Until recently, when we were just starting, we had this, what we call “financial recession.” Some of the help we were getting to start this was curtailed. But I believe that if we could do this, many people who have lost their jobs, who cannot be employed because of their coming out and because of this orientation, could be able to survive and get some kind of employment.

Bishop Christopher Senyonjo (center) meeting with a group in his office near Kampala (From the video, "Voices of Witness Africa")

Bishop Christopher’s group also works to provide rooms or shelter for those who were kicked out of their homes, either by their landlords or their families. But providing these services in such a difficult climate for LGBT people calls for great care and discernment. Bishop Christopher offered this parable to describe how he navigates the roiling homophobia in Uganda:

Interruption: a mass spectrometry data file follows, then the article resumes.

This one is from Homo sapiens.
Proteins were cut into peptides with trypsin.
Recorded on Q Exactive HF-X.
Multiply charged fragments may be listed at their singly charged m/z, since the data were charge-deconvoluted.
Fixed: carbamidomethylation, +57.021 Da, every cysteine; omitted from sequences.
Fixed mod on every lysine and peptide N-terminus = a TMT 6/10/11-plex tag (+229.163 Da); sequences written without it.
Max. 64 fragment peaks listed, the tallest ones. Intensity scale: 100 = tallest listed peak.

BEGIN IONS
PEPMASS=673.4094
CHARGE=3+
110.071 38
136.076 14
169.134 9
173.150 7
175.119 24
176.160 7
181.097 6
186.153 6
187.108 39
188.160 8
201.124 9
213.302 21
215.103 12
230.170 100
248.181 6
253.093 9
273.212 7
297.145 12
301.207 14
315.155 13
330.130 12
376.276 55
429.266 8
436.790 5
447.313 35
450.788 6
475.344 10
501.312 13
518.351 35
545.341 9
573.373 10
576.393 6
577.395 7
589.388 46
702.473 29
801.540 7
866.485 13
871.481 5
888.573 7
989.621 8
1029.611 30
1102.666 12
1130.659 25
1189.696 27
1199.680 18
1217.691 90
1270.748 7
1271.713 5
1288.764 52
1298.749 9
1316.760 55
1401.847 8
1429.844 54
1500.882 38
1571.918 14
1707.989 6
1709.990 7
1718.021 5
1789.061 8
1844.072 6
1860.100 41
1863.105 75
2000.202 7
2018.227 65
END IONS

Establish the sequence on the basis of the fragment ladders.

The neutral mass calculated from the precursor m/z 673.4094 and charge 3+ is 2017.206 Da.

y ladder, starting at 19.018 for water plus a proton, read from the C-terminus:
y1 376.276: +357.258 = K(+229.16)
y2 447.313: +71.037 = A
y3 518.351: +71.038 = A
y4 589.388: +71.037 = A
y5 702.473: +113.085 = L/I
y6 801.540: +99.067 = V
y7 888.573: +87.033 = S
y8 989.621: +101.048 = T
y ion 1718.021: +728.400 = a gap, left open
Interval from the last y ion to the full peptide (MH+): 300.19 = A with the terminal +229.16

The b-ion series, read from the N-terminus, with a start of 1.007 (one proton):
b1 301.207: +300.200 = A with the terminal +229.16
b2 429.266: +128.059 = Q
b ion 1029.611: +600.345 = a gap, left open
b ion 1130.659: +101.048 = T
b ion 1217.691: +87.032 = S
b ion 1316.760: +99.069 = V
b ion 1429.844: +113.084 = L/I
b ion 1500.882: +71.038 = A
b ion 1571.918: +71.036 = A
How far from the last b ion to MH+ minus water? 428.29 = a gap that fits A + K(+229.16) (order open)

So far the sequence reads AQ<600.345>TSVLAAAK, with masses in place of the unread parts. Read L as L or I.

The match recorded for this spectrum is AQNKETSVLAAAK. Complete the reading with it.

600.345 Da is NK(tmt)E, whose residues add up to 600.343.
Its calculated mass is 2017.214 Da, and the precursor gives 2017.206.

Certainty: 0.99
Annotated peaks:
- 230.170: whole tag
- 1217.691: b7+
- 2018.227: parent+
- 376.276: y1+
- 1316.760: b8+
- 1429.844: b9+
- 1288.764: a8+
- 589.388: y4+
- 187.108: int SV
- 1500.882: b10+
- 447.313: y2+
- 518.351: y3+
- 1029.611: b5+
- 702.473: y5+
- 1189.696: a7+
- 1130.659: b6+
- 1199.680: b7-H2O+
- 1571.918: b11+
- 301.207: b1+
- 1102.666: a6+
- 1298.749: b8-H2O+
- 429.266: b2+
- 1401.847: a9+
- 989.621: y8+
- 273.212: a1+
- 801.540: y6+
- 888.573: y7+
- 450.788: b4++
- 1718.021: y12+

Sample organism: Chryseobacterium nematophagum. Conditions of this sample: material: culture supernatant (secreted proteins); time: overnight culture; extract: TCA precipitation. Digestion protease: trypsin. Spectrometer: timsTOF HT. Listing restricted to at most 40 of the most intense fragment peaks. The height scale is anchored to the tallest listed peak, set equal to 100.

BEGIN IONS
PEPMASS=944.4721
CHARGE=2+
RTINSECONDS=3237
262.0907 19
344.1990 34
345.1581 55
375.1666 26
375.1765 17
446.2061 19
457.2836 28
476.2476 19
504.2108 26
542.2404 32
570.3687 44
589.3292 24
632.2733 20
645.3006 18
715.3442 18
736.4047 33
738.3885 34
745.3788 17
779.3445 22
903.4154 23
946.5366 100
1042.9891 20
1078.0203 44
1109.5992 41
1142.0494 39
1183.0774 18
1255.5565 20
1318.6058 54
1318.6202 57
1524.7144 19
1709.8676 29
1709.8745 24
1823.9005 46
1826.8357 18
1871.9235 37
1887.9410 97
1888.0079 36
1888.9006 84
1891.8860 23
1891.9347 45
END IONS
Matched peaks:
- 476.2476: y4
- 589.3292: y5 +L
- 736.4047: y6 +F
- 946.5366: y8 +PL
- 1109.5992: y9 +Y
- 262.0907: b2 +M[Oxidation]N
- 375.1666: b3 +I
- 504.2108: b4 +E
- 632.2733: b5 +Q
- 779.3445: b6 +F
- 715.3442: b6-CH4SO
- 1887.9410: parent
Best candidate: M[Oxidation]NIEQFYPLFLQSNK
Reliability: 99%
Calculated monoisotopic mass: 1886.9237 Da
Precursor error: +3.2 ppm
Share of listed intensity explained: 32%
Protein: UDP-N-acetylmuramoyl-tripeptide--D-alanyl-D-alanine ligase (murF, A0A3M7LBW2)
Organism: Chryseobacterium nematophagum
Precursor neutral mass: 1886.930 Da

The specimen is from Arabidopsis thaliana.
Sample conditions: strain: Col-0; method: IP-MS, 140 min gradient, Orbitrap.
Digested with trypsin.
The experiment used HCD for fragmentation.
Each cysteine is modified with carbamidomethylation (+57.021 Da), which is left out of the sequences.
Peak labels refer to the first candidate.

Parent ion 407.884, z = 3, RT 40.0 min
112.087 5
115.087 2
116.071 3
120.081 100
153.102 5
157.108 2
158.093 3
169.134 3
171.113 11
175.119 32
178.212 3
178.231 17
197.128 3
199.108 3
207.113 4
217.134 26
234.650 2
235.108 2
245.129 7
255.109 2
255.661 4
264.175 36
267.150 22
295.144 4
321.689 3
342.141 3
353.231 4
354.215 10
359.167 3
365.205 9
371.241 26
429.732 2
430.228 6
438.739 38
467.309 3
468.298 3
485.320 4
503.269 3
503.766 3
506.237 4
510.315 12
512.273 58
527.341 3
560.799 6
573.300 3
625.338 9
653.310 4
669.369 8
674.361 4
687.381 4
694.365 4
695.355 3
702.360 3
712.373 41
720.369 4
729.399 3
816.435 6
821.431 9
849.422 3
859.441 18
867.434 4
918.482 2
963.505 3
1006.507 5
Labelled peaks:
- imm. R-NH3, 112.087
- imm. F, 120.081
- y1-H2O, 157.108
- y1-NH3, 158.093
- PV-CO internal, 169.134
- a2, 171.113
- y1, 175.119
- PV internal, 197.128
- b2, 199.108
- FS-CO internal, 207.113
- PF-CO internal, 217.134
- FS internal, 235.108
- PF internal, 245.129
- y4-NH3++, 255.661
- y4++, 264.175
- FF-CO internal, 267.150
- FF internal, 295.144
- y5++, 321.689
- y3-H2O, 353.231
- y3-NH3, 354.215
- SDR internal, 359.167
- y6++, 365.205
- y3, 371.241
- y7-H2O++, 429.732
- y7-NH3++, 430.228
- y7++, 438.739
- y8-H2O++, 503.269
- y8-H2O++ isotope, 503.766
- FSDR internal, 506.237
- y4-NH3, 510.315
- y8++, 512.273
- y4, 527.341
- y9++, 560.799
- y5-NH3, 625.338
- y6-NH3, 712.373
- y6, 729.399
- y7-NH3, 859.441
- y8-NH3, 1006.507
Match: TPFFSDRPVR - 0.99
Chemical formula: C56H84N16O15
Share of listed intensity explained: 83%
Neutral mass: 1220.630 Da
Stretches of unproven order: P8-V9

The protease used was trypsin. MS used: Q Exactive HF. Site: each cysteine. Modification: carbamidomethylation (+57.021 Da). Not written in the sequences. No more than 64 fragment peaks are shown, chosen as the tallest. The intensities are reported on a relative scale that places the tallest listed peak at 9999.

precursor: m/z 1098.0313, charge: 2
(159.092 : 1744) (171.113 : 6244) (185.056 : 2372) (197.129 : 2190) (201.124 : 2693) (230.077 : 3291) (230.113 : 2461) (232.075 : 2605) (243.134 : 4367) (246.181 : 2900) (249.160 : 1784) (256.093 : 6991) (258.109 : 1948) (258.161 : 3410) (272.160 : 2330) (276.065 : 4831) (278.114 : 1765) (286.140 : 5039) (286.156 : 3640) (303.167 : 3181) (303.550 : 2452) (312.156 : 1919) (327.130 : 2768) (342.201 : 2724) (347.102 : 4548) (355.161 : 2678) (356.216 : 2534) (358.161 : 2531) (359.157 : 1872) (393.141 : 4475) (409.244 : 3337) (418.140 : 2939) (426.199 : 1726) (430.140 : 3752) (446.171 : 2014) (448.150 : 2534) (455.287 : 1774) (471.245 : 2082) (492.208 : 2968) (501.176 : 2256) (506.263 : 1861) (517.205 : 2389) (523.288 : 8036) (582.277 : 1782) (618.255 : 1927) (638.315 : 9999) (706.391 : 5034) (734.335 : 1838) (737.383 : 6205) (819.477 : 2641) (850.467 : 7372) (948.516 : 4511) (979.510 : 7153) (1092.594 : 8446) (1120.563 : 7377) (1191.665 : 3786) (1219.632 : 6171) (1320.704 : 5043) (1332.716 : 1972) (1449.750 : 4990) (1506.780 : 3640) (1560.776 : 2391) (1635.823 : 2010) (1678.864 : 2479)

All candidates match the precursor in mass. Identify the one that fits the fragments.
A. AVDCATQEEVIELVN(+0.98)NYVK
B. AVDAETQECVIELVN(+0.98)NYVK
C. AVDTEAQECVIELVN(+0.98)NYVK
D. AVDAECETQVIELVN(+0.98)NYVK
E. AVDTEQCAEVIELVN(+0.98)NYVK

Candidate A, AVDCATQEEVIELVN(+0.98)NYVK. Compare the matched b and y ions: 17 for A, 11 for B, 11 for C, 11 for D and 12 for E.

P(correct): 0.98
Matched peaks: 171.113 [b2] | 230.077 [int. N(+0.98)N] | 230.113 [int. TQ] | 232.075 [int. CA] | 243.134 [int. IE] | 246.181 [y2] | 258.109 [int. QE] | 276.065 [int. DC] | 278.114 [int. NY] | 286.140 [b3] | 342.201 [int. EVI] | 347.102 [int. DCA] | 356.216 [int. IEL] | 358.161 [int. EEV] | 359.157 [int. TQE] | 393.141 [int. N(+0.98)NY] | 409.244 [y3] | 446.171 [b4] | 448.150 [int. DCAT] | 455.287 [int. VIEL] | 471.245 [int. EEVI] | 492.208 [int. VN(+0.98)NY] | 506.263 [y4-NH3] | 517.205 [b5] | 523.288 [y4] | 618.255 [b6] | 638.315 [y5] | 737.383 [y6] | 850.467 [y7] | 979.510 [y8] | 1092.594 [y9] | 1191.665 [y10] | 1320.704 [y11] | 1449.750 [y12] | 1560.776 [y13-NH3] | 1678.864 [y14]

We have been what we call, “Be wise as a serpent.” You see, one person talked to me about the serpent. The serpent, there is a time for the serpent is very quiet. There may be a some time a serpent in the corner there. [He points to a corner of the room.] But if you don’t disturb it, it may just be quiet. You may not know it is there. Right? And so there is a time of keeping quiet.  Then the serpent, you may find another time, it [he gestures forcefully] — running out, just to rushing out. “Oh! There has been a serpent, a snake here!” Eh? It rushes out!

There’s a time of running away. Then there’s a time when the serpent may attack. But, it’s so hard to know what to do at different times. You need the Grace of God to help you.

Through his work, Bishop Christopher remains both determined and optimistic: